In a reversal, AT&T and Verizon said late Monday that they would delay rolling out 5G service near airports for two weeks.
The move comes just one day after both companies refused a request by Transportation Secretary Pete Buttigieg and the Federal Aviation Administration to postpone the rollout, which had been scheduled to start Wednesday.
The decision to delay follows several weeks of increasingly heated conflict over the Federal Communications Commission's decision to allow telecoms to use portions of the C-Band spectrum.
The FCC voted in 2020 to free portions of the C-Band spectrum for 5G for mobile broadband, and issued rules aimed at preventing interference with aviation equipment.
But another agency, the Federal Aviation Administration, warned in November that the planned 5G service could potentially affect altimeters -- devices that determine altitude based on radio waves.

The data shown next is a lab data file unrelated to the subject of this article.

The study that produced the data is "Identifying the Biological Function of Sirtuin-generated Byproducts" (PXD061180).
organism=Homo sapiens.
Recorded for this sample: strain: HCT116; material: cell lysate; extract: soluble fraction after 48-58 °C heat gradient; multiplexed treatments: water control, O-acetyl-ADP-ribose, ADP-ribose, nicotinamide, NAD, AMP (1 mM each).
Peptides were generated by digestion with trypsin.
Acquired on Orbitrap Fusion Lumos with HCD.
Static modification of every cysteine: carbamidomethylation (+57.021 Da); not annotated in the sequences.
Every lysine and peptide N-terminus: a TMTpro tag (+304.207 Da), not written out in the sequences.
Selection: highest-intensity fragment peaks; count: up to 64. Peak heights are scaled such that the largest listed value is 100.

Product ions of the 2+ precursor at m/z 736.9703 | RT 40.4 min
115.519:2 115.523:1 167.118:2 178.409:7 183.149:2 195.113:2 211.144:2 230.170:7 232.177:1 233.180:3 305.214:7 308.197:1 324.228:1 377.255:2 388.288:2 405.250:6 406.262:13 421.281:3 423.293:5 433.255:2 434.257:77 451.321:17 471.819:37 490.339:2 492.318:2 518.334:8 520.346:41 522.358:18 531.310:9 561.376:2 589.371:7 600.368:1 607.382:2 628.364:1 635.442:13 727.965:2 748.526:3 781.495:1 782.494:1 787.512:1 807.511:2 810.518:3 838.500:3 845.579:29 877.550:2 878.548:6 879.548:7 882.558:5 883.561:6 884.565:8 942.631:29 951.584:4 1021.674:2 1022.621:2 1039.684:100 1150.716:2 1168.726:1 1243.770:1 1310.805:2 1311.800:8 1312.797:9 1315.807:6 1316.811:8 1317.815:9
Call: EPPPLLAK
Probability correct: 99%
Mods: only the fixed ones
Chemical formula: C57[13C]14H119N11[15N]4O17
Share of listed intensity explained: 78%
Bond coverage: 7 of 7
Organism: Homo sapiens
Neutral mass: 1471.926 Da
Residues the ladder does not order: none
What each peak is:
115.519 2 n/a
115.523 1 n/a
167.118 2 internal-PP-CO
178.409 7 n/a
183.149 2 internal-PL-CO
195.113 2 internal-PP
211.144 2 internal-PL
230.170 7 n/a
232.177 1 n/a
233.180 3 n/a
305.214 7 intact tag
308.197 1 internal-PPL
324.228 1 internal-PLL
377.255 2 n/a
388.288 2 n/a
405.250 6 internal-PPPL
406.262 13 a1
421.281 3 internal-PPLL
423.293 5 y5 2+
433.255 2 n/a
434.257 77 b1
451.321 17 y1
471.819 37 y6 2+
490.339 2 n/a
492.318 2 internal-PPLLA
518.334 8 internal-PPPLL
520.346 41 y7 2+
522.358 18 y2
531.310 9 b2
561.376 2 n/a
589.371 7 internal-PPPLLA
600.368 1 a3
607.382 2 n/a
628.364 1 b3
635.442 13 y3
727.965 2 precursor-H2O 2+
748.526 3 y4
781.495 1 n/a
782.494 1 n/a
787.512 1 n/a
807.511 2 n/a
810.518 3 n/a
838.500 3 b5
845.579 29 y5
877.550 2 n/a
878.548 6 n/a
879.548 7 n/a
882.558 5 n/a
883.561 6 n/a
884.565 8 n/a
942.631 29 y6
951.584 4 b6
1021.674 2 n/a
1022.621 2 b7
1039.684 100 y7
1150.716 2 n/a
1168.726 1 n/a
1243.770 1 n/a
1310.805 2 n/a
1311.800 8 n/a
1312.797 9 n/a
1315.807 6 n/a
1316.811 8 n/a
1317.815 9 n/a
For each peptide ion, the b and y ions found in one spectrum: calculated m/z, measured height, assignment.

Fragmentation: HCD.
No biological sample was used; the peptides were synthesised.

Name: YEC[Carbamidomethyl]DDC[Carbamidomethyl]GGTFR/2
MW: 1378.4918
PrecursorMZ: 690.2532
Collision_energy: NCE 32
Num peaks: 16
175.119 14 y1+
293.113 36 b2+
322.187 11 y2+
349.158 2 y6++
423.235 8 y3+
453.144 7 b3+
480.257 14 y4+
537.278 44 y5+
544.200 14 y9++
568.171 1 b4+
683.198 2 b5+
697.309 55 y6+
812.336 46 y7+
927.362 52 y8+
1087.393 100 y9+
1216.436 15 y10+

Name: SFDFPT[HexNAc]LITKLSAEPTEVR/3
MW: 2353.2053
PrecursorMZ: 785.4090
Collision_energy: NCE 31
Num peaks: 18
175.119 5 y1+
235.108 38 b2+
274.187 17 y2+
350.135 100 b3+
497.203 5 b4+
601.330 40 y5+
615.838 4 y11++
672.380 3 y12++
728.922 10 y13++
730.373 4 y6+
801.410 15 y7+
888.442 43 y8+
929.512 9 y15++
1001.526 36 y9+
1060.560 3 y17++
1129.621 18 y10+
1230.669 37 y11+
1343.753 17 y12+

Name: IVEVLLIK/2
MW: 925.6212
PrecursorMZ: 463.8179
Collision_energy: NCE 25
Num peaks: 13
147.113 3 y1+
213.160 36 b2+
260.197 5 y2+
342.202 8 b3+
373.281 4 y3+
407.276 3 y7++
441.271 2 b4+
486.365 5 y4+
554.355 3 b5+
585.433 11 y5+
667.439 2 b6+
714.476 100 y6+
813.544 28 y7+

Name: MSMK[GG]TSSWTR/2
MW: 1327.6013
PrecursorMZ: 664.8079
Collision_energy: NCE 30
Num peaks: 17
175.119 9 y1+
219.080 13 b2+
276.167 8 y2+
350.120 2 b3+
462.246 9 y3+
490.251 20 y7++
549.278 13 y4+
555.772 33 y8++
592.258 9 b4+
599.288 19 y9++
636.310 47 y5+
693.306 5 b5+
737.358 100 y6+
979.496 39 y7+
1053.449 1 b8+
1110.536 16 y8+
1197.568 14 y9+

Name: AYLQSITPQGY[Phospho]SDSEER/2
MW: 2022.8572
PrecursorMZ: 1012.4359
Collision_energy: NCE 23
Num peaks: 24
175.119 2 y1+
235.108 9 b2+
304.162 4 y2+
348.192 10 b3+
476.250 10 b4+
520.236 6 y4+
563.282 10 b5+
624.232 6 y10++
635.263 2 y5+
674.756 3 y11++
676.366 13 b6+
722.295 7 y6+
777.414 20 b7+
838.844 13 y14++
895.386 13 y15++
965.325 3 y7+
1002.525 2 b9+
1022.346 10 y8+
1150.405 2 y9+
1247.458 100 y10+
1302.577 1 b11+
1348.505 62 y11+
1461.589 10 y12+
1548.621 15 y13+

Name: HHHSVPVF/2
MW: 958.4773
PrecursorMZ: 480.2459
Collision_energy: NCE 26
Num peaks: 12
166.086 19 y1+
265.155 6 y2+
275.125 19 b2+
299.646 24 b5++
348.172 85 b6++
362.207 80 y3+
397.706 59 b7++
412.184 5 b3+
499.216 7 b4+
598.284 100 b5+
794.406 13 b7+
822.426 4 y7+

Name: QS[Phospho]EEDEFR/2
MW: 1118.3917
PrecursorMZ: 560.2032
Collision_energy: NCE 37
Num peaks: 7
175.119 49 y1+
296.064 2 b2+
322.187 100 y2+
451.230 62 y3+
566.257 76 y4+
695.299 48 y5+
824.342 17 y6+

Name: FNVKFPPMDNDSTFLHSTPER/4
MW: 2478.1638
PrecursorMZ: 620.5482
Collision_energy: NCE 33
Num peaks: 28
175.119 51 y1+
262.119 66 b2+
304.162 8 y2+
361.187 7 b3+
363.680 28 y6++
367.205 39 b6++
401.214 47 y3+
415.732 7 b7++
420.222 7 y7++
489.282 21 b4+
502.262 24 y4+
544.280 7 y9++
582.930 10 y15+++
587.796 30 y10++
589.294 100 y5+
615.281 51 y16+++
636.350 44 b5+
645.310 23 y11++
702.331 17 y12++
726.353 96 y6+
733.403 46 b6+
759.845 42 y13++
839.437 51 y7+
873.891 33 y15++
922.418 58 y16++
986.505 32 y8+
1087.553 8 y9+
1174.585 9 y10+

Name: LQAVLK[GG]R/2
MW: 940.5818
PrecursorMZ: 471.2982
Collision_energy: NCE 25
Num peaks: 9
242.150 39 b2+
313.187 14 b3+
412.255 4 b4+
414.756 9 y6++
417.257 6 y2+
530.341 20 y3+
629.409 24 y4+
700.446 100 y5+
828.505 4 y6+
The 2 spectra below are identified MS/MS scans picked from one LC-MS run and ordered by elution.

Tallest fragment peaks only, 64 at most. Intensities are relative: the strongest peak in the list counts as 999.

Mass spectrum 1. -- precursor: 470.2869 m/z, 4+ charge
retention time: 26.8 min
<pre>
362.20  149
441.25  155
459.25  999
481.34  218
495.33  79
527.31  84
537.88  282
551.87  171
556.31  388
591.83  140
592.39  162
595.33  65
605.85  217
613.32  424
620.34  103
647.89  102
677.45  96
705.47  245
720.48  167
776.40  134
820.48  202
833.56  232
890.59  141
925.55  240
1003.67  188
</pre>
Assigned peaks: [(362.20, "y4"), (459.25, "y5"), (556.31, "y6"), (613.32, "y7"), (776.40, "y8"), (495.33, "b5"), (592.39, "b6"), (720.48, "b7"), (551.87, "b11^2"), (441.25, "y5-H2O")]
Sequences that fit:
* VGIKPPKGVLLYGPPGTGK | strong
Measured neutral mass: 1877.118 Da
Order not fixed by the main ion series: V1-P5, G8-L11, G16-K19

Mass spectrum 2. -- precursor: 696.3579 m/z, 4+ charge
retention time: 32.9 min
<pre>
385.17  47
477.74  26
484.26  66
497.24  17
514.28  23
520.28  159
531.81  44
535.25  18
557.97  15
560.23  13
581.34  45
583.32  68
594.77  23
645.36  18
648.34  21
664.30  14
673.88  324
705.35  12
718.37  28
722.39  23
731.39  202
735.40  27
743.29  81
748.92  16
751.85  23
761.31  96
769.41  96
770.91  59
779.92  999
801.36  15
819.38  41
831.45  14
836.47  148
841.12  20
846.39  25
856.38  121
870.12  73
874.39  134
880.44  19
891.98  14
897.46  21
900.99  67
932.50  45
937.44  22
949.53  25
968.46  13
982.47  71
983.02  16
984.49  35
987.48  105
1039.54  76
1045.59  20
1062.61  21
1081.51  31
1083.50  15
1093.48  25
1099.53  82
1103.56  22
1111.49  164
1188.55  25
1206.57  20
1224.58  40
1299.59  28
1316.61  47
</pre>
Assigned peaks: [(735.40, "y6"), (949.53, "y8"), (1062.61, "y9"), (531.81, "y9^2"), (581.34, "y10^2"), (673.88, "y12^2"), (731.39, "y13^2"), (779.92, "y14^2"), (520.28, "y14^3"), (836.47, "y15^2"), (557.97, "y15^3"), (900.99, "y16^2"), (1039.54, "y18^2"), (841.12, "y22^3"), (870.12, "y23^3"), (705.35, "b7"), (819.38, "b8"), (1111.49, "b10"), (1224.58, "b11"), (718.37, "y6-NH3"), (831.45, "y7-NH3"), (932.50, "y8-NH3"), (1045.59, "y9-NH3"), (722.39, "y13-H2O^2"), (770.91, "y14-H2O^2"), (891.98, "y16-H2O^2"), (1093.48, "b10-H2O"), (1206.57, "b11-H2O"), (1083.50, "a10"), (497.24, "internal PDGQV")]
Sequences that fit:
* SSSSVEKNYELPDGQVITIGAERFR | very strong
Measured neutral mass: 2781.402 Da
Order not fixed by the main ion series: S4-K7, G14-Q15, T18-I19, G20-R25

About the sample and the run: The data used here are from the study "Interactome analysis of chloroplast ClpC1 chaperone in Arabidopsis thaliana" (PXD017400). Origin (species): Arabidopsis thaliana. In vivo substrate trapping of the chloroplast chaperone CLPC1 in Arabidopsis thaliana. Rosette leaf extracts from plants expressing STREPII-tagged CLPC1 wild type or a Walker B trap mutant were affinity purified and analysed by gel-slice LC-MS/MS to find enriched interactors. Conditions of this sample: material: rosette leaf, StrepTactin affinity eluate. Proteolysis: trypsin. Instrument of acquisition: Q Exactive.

Last Thursday, the airline industry group Airlines for America filed an “emergency petition” asking the FCC to stay its 2020 order.
On Monday, the pilots union supported that request, arguing that airplanes' “margin of safety” would be degraded by the planned 5G service.
AT&T and Verizon have argued that their use of the C-Band won't interfere with airline equipment.
“Spectrum interference disputes typically involve simultaneous transmissions on the same frequencies. But radio altimeters do not operate on, or anywhere near, the C-Band frequencies,” the companies said on Sunday.